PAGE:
The latest snare waiting to trip up the unwary and impatient young athlete is the payday loan. For a very large fee, professional athletes can get huge advances on their salaries. These loans can be usurious, with fees and interest adding up to annual rates of 25 percent or higher. These are to be avoided at all costs.
5 Keep your investments simple: What most people think is the hardest aspect of finance is in reality the simplest: Avoid complex (private placements) or expensive (hedge funds or private equity) investments. Don’t make loans to friends or family. Don’t back start-ups. Don’t invest in new technology. Never buy fancy financial “products.” And whatever you do, for God’s sake, don’t put money into a restaurant.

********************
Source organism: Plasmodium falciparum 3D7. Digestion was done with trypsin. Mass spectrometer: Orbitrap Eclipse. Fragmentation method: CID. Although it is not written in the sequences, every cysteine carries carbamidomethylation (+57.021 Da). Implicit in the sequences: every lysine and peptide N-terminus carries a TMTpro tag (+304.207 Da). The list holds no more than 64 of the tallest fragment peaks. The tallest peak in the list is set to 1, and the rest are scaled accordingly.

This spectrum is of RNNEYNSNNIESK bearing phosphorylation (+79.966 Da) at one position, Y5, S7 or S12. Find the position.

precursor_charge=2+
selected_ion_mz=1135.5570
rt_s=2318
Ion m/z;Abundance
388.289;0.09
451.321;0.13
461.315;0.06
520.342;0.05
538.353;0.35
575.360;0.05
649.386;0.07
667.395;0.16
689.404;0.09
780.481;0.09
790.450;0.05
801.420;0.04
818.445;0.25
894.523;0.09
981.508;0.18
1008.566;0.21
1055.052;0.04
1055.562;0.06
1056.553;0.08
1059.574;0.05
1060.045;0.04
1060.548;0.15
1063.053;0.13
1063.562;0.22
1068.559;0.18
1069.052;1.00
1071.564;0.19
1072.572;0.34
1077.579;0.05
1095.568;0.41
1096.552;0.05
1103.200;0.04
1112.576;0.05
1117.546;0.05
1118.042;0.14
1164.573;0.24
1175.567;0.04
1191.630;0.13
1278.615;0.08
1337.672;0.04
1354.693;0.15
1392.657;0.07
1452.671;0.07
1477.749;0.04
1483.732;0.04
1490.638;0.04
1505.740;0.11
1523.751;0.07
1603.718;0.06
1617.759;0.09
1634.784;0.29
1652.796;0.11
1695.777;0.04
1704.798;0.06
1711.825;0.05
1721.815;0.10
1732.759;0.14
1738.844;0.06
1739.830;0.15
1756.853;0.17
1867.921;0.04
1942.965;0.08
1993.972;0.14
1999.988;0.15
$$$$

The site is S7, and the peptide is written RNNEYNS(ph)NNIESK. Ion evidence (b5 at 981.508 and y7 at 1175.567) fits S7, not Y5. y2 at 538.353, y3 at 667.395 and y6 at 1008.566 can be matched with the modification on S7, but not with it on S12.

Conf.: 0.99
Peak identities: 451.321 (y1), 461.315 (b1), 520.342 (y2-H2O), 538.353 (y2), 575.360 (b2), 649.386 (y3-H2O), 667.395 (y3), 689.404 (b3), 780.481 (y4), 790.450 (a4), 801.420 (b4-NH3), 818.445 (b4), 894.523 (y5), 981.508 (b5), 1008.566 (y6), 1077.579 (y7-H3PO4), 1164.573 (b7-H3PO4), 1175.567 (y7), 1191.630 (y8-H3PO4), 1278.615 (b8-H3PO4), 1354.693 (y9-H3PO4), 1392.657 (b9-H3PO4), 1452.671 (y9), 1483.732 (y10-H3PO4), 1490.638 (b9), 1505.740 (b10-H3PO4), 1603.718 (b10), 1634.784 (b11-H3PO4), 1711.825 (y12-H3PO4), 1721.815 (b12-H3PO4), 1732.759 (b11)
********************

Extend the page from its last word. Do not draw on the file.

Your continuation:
Instead, have a simple asset allocation model of broad indices (U.S. equities, emerging market stocks, corporate bonds and Treasuries). You are in your early 20s, so you should have a 40- to 50-year time horizon for these investments. Don’t waste your time stock-picking or timing, just let the markets work for you. Build a portfolio of high quality, tax-free municipal bonds (especially if you live in a high tax state). These will pay you an income as long as you hold them.
Athletes resemble lottery winners, many of whom find themselves destitute after blowing through their windfall. Even if you have a killer crossover, it still takes a combination of smarts, hard work, and patience to avoid this same fate.